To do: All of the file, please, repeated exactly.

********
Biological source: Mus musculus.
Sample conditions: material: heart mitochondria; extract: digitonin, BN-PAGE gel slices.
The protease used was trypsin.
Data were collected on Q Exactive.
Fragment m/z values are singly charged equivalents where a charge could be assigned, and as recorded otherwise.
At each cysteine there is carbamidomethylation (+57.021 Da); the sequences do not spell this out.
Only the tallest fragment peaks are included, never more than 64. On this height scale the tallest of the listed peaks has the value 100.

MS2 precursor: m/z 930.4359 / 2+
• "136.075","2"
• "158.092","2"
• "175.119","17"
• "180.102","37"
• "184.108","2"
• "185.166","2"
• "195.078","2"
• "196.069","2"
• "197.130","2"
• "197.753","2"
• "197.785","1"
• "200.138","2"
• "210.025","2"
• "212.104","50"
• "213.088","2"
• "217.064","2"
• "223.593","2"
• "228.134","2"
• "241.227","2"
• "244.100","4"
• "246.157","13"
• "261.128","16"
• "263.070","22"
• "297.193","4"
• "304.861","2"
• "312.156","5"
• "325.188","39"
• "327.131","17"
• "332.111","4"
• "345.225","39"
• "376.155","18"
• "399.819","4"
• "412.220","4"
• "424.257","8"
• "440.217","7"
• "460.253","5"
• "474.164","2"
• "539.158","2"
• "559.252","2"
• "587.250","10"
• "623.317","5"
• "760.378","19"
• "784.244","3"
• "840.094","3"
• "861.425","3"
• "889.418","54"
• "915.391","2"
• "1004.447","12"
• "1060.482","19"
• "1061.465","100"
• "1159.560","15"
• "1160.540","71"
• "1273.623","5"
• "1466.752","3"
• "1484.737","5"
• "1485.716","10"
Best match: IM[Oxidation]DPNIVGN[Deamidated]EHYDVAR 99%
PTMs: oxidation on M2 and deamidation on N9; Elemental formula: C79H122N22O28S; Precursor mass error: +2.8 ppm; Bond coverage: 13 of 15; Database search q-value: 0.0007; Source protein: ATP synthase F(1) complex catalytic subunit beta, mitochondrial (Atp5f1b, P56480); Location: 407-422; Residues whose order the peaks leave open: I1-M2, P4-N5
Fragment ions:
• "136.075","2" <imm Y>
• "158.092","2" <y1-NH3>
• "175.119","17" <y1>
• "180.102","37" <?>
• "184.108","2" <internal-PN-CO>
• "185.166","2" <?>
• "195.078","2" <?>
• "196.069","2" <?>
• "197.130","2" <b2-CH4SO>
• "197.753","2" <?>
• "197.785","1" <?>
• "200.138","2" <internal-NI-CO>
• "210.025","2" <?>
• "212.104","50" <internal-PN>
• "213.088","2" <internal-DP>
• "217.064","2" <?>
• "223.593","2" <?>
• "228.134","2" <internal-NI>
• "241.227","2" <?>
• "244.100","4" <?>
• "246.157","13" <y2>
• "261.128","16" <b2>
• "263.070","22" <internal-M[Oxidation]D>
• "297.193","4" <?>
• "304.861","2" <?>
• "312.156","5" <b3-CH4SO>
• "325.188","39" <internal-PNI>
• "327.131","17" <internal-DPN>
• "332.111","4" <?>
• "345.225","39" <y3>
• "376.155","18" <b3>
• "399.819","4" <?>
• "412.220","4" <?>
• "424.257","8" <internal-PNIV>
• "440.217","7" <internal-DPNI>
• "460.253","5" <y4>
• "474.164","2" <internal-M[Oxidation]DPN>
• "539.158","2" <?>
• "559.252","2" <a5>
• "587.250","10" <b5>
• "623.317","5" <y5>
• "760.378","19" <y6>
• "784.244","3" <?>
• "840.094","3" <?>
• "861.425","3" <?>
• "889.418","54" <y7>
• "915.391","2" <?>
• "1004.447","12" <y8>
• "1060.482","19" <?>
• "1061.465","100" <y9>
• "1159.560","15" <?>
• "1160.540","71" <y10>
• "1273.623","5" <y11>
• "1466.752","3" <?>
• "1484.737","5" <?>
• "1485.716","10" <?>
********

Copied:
Biological source: Mus musculus.
Sample conditions: material: heart mitochondria; extract: digitonin, BN-PAGE gel slices.
The protease used was trypsin.
Data were collected on Q Exactive.
Fragment m/z values are singly charged equivalents where a charge could be assigned, and as recorded otherwise.
At each cysteine there is carbamidomethylation (+57.021 Da); the sequences do not spell this out.
Only the tallest fragment peaks are included, never more than 64. On this height scale the tallest of the listed peaks has the value 100.

MS2 precursor: m/z 930.4359 / 2+
• "136.075","2"
• "158.092","2"
• "175.119","17"
• "180.102","37"
• "184.108","2"
• "185.166","2"
• "195.078","2"
• "196.069","2"
• "197.130","2"
• "197.753","2"
• "197.785","1"
• "200.138","2"
• "210.025","2"
• "212.104","50"
• "213.088","2"
• "217.064","2"
• "223.593","2"
• "228.134","2"
• "241.227","2"
• "244.100","4"
• "246.157","13"
• "261.128","16"
• "263.070","22"
• "297.193","4"
• "304.861","2"
• "312.156","5"
• "325.188","39"
• "327.131","17"
• "332.111","4"
• "345.225","39"
• "376.155","18"
• "399.819","4"
• "412.220","4"
• "424.257","8"
• "440.217","7"
• "460.253","5"
• "474.164","2"
• "539.158","2"
• "559.252","2"
• "587.250","10"
• "623.317","5"
• "760.378","19"
• "784.244","3"
• "840.094","3"
• "861.425","3"
• "889.418","54"
• "915.391","2"
• "1004.447","12"
• "1060.482","19"
• "1061.465","100"
• "1159.560","15"
• "1160.540","71"
• "1273.623","5"
• "1466.752","3"
• "1484.737","5"
• "1485.716","10"
Best match: IM[Oxidation]DPNIVGN[Deamidated]EHYDVAR 99%
PTMs: oxidation on M2 and deamidation on N9; Elemental formula: C79H122N22O28S; Precursor mass error: +2.8 ppm; Bond coverage: 13 of 15; Database search q-value: 0.0007; Source protein: ATP synthase F(1) complex catalytic subunit beta, mitochondrial (Atp5f1b, P56480); Location: 407-422; Residues whose order the peaks leave open: I1-M2, P4-N5
Fragment ions:
• "136.075","2" <imm Y>
• "158.092","2" <y1-NH3>
• "175.119","17" <y1>
• "180.102","37" <?>
• "184.108","2" <internal-PN-CO>
• "185.166","2" <?>
• "195.078","2" <?>
• "196.069","2" <?>
• "197.130","2" <b2-CH4SO>
• "197.753","2" <?>
• "197.785","1" <?>
• "200.138","2" <internal-NI-CO>
• "210.025","2" <?>
• "212.104","50" <internal-PN>
• "213.088","2" <internal-DP>
• "217.064","2" <?>
• "223.593","2" <?>
• "228.134","2" <internal-NI>
• "241.227","2" <?>
• "244.100","4" <?>
• "246.157","13" <y2>
• "261.128","16" <b2>
• "263.070","22" <internal-M[Oxidation]D>
• "297.193","4" <?>
• "304.861","2" <?>
• "312.156","5" <b3-CH4SO>
• "325.188","39" <internal-PNI>
• "327.131","17" <internal-DPN>
• "332.111","4" <?>
• "345.225","39" <y3>
• "376.155","18" <b3>
• "399.819","4" <?>
• "412.220","4" <?>
• "424.257","8" <internal-PNIV>
• "440.217","7" <internal-DPNI>
• "460.253","5" <y4>
• "474.164","2" <internal-M[Oxidation]DPN>
• "539.158","2" <?>
• "559.252","2" <a5>
• "587.250","10" <b5>
• "623.317","5" <y5>
• "760.378","19" <y6>
• "784.244","3" <?>
• "840.094","3" <?>
• "861.425","3" <?>
• "889.418","54" <y7>
• "915.391","2" <?>
• "1004.447","12" <y8>
• "1060.482","19" <?>
• "1061.465","100" <y9>
• "1159.560","15" <?>
• "1160.540","71" <y10>
• "1273.623","5" <y11>
• "1466.752","3" <?>
• "1484.737","5" <?>
• "1485.716","10" <?>